Law is a set of rules that govern human behavior. It is used by governments to protect people from harm and to regulate economic, social and cultural activities.
Various definitions of law are in common use, but all describe a principle that is imposed by a sovereign authority and is accepted by all subject to that authority. It may be prescribed by a statute or regulation; a precept; or a statement of morals communicated through teaching.
Criminal laws define what constitutes a crime and punish individuals for committing an offense. The elements of a crime include the act or conduct (actus reus), the mental state at the time of the act (mens rea), and the effect of the act on other people, such as damage to property or injuries to their reputation.
Legal systems vary from country to country, and can be influenced by political and religious institutions. The rule of law is a set of universal principles that ensures the right of individuals to be free from abuse and to have justice administered efficiently and fairly.
Judicial systems have a broader emphasis on objectiveness than legislative or executive branches. Decisions of courts bind lower courts and future courts to the same reasoning, known as stare decisis or “to stand by.”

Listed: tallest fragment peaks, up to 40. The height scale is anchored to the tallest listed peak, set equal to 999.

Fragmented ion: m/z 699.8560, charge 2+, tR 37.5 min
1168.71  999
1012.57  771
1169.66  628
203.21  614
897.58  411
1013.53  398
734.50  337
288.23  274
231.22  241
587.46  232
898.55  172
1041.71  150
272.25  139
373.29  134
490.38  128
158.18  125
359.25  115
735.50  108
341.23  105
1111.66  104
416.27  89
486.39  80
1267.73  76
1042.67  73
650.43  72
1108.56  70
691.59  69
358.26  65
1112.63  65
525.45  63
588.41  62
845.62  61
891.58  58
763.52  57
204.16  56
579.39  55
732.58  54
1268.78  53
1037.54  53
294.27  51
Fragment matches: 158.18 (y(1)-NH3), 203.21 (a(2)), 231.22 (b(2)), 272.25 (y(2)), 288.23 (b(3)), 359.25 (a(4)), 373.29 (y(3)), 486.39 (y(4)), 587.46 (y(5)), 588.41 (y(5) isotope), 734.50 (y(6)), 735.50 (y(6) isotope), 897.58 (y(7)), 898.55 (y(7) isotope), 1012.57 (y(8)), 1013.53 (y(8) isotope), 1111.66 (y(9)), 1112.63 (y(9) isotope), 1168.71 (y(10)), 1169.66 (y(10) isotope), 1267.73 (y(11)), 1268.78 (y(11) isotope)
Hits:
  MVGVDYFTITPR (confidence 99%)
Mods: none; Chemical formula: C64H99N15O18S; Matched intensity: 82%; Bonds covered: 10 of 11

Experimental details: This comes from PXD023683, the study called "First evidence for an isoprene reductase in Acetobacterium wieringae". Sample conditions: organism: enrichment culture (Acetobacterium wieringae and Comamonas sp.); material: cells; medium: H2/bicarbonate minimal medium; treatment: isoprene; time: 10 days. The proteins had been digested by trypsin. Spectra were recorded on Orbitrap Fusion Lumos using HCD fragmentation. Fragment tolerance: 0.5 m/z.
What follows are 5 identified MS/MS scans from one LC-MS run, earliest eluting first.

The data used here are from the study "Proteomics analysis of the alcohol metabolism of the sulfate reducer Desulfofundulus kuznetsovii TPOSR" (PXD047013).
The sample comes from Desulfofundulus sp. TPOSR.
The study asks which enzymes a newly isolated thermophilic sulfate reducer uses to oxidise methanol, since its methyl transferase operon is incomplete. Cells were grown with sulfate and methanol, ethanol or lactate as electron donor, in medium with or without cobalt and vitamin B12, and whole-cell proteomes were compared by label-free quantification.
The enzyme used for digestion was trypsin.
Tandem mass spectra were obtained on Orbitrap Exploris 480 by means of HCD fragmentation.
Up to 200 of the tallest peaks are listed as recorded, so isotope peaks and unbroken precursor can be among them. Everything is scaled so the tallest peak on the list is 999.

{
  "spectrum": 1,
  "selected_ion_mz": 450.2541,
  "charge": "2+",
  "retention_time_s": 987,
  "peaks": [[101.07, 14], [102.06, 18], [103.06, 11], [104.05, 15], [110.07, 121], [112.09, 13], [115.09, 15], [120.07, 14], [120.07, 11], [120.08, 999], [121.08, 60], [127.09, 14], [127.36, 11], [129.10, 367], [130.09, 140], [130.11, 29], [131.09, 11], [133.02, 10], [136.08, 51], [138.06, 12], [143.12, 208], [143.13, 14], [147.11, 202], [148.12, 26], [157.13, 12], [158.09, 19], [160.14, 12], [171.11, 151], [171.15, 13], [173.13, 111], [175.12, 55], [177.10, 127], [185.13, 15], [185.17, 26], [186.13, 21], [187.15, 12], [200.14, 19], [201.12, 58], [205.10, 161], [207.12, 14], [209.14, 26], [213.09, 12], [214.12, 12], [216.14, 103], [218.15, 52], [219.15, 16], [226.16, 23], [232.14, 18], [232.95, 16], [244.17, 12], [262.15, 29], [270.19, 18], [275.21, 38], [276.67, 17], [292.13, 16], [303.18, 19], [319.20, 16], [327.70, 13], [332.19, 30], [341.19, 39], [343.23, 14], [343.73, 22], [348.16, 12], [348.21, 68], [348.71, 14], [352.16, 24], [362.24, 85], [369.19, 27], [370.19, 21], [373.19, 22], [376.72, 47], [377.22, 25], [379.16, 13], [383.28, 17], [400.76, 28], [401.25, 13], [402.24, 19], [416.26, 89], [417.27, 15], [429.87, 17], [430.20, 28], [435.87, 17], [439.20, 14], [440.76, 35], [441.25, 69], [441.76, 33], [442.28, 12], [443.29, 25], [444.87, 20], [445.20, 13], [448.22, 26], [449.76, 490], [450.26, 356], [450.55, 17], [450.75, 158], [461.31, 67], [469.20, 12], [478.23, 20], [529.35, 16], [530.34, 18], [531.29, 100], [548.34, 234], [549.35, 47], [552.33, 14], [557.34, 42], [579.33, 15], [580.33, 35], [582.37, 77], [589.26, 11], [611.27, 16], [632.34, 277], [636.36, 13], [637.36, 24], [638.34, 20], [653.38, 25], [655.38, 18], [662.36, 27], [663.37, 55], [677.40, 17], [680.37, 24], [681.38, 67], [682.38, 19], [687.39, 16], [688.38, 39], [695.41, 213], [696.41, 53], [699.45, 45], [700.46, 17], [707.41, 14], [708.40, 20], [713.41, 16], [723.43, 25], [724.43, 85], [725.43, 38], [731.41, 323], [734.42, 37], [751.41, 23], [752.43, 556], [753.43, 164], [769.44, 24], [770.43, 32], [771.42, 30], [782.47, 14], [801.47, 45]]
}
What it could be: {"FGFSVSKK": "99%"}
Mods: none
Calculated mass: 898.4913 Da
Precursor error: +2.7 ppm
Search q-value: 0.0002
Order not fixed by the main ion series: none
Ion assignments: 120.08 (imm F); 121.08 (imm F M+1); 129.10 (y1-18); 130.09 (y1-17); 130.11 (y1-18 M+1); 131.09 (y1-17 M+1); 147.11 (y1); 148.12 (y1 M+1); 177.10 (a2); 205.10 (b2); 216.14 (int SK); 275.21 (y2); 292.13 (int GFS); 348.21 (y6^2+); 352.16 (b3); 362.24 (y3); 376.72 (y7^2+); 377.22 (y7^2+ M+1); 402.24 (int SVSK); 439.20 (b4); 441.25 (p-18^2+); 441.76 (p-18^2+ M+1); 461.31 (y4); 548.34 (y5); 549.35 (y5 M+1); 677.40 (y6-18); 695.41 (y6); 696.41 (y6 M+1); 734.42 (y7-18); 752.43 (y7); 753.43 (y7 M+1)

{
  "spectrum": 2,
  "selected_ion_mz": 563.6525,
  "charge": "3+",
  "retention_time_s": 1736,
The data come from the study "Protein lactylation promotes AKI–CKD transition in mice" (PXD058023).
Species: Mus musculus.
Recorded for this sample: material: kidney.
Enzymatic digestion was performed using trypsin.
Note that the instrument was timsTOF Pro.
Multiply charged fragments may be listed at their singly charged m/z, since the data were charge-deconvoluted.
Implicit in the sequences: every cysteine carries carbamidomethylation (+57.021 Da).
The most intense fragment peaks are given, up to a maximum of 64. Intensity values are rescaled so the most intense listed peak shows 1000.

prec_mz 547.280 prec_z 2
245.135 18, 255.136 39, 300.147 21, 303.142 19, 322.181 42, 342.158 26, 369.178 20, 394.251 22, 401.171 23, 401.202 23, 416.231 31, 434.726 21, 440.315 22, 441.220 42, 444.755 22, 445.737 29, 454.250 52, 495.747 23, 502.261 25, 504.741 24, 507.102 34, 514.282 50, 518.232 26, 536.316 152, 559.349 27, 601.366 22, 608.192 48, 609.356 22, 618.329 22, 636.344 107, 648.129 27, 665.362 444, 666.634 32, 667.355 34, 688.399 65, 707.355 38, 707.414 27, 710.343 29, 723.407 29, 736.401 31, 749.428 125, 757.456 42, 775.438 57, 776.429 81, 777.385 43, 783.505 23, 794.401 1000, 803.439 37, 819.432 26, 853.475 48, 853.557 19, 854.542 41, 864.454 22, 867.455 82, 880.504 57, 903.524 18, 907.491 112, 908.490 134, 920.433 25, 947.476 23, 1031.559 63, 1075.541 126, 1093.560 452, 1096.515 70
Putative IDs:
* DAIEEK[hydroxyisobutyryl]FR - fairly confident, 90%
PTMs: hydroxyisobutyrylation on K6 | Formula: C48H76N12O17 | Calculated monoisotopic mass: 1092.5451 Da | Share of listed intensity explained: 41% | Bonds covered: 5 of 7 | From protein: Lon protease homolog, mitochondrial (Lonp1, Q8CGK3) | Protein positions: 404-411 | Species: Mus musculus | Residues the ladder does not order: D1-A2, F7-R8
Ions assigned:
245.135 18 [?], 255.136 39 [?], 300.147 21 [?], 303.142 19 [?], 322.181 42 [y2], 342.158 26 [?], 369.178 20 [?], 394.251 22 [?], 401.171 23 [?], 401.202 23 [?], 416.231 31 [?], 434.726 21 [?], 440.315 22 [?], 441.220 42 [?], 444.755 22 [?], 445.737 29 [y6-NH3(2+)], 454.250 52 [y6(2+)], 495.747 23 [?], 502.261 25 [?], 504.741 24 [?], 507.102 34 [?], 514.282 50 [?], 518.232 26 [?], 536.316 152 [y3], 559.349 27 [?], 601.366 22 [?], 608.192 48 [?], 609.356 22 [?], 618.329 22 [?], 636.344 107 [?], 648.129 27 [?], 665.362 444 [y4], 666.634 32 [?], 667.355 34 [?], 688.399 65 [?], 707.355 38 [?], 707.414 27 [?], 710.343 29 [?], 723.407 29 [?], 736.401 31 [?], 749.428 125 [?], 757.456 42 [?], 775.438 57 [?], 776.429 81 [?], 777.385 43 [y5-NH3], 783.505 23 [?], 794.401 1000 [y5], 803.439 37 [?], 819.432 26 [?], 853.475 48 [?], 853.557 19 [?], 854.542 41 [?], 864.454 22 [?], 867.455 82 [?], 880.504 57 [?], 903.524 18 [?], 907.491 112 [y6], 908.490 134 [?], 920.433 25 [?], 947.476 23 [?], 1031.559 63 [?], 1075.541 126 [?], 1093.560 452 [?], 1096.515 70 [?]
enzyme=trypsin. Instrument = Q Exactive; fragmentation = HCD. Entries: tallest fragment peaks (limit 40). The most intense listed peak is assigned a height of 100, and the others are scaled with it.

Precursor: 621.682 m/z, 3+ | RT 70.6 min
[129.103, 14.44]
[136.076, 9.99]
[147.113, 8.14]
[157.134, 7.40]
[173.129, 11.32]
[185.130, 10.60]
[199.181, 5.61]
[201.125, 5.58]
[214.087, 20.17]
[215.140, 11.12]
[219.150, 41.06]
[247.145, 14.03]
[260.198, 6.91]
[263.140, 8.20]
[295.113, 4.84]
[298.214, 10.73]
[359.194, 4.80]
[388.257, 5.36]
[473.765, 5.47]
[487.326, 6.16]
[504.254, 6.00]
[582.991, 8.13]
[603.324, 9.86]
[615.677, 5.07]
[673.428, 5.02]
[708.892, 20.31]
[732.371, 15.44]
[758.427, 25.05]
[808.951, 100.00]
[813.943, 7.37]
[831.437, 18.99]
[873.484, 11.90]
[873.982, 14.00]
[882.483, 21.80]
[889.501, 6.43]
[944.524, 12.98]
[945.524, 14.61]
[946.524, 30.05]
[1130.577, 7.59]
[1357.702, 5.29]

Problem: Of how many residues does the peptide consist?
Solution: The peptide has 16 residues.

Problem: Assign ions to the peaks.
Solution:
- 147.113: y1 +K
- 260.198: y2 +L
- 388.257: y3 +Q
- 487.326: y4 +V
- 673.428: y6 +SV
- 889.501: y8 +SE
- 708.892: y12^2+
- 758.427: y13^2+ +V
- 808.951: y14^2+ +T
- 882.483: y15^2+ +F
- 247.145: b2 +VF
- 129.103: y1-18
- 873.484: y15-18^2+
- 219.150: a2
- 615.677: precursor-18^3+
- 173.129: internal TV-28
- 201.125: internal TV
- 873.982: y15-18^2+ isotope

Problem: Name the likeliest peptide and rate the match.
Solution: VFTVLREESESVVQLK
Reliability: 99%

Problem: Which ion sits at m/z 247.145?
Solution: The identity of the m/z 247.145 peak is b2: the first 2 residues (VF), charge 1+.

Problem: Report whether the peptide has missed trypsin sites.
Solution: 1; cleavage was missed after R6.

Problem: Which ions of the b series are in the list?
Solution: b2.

The science of law is the study of how laws operate in practice. It also focuses on the rules that are in place to guide the practice of law and to enforce them.
A lawyer is a person who specializes in the practice of law, such as a judge, barrister or solicitor. They are required to follow certain professional standards, such as being admitted to a particular bar and earning a specific qualification such as a law degree or a postgraduate professional training course.
Lawyers are regulated by either a government or an independent regulating body such as a bar association, bar council or law society. Modern lawyers are privileged to receive a special designation (a professional identity), namely a Bachelor of Laws, a Bachelor of Civil Law, or a Juris Doctor degree.
Criminal law – A field of law that deals with crimes and violations of public policy against the community itself, such as homicide or assault. Its basic principles are that a person must be guilty of an offence before being punished for it, and that the punishment must be severe enough to deter others from committing similar offenses.
Courts can decide a wide range of cases, from simple civil claims to complex criminal matters. They can hear cases from a single party, known as a plaintiff, or from multiple parties, such as the defendant and the complainant.
Appeals – A request made to another court to review the judgment of the trial court or tribunal in a case. An appeal is often made to change a ruling by the lower court, and can be brought on a variety of grounds.
Jury – A group of people that are selected to decide a case in court, often in a fair and impartial manner. The jury is usually chosen by a court, but sometimes the jury is appointed by the parties in a lawsuit.